Being probably one of the worst OOP programmers on the planet, I've been reading through a lot of example code to help 'get' what a class can be used for. Recently I found this example:
class NextClass: # define class def printer(self, text): # define method self.message = text # change instance print self.message # access instance x = NextClass() # make instance x.printer('instance call') # call its method print x.message # instance changed NextClass.printer(x, 'class call') # direct class call print x.message # instance changed again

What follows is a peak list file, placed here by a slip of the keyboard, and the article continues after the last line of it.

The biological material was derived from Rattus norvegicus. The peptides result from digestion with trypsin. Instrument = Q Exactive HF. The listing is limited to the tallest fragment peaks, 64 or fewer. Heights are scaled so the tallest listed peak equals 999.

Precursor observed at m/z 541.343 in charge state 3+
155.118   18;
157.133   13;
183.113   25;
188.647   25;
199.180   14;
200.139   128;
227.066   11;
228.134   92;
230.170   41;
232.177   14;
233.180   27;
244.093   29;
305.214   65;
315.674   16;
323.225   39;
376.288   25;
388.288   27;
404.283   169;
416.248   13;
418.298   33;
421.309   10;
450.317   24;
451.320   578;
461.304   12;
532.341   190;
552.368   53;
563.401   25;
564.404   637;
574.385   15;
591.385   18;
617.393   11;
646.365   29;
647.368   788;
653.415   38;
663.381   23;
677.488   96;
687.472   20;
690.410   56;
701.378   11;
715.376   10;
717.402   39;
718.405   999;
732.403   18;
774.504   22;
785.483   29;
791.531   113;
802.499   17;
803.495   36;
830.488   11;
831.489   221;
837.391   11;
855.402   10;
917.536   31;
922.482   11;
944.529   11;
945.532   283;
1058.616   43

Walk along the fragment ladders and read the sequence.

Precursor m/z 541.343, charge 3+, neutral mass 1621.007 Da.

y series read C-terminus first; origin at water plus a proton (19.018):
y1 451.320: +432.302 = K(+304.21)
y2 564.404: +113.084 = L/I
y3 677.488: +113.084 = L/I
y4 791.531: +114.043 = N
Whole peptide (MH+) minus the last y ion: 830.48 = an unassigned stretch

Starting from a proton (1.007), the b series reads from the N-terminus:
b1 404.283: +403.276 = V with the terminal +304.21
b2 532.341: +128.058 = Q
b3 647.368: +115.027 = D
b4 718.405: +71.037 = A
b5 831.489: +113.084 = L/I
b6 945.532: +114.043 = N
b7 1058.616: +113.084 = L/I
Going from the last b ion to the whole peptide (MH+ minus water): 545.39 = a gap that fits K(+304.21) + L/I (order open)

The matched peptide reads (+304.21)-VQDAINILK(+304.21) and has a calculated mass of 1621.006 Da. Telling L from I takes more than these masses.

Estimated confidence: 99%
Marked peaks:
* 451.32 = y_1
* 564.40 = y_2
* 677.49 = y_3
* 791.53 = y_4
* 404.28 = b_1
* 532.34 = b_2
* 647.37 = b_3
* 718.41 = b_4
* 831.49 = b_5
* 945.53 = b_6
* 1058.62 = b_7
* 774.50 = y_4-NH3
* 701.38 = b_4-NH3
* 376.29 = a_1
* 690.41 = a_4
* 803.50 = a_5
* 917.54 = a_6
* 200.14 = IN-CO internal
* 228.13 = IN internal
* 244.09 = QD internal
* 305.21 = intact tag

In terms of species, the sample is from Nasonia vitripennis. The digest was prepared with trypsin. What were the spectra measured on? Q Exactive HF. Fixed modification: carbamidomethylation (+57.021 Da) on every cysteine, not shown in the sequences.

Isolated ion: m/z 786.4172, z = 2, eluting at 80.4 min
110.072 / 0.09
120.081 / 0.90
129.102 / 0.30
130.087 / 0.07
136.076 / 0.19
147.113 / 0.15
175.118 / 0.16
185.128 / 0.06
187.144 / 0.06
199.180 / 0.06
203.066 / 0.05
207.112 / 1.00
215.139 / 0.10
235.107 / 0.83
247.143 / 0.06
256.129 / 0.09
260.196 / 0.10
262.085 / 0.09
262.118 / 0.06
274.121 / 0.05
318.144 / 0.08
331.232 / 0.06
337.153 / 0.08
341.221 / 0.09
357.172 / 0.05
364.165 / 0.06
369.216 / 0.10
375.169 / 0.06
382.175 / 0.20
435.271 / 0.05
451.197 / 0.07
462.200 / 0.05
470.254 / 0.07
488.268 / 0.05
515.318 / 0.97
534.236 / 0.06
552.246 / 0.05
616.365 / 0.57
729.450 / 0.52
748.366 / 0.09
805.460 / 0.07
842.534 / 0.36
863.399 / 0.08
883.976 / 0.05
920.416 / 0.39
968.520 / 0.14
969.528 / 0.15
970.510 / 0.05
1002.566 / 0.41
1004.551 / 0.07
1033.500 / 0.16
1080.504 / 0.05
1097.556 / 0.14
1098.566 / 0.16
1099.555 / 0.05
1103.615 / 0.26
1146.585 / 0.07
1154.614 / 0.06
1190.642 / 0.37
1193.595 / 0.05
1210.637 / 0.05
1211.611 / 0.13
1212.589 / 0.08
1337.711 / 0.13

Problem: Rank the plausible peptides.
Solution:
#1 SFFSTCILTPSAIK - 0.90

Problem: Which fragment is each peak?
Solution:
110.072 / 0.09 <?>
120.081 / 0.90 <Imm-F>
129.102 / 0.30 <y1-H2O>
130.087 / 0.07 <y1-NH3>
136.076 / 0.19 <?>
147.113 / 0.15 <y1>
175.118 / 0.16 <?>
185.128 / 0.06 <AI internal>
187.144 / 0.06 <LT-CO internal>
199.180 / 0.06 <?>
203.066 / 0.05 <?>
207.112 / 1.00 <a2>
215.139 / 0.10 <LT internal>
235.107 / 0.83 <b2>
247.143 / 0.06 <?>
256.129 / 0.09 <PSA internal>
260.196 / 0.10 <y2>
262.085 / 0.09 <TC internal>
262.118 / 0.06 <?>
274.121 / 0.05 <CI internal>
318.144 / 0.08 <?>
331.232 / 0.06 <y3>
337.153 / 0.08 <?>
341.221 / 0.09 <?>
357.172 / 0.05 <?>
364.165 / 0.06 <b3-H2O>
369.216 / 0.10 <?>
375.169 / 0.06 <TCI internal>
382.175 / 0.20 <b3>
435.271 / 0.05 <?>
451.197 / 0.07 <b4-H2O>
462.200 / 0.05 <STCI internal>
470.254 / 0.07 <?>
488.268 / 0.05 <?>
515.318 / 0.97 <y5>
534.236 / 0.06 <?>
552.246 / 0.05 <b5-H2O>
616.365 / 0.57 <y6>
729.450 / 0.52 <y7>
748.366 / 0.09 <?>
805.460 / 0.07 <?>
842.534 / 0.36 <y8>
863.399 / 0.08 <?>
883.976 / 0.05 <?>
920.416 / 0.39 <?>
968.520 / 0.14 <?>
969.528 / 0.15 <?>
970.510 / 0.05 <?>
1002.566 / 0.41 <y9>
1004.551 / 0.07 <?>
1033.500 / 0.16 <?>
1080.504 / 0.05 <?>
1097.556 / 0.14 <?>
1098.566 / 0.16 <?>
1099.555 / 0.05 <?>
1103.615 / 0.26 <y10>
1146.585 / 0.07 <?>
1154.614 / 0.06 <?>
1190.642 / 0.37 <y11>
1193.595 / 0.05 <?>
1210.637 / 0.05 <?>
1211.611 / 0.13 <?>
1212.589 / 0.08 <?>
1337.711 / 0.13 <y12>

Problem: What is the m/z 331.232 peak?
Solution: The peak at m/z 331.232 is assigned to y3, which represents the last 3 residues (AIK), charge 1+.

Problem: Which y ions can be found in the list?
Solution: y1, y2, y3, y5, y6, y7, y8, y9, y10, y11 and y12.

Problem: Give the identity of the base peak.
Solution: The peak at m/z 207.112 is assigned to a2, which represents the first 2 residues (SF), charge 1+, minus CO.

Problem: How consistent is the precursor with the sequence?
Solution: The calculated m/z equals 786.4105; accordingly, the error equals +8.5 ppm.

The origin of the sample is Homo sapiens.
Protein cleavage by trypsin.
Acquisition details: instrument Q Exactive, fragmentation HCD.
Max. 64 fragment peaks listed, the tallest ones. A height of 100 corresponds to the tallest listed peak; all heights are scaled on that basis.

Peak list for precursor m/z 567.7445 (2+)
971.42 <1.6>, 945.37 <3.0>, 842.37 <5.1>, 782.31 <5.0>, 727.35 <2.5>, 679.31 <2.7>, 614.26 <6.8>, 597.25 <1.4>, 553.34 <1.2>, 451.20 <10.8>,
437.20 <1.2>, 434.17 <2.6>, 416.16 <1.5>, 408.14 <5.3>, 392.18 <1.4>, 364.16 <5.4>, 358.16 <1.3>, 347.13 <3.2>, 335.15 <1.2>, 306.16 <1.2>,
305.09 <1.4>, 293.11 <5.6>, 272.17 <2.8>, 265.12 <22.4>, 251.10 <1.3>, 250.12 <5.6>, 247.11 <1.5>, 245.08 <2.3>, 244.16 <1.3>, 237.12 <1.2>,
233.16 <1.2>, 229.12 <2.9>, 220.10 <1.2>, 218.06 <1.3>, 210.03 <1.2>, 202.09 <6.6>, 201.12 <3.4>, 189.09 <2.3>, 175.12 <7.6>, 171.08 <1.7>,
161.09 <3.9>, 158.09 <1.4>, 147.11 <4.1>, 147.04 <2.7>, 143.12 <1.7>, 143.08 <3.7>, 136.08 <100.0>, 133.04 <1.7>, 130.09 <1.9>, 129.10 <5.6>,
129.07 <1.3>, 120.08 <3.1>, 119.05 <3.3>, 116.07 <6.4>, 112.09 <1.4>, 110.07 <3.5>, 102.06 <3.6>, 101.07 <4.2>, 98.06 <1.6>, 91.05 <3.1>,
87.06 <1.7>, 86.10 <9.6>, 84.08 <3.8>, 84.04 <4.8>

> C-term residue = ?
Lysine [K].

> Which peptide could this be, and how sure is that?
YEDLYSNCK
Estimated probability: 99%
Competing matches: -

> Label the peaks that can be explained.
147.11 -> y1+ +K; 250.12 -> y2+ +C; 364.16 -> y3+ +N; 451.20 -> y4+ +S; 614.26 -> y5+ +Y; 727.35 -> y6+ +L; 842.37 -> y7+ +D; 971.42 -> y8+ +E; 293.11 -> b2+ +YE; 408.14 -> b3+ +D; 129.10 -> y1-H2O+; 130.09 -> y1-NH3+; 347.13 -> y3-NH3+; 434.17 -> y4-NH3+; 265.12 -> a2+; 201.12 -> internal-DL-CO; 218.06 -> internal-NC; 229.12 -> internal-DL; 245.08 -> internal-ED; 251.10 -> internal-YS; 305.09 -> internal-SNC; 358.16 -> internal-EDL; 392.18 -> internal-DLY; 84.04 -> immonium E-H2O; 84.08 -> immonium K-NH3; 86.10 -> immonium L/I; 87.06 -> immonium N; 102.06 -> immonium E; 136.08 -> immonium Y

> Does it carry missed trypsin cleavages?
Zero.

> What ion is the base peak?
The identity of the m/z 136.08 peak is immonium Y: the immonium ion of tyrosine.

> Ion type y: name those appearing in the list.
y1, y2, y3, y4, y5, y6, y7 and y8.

It doesn't appear there is any difference between what the direct class call does and the instance call does; but it goes against the Zen to include features like that without some use to them. So if there is a difference, what is it? Performance? Overhead reduction? Maybe readability?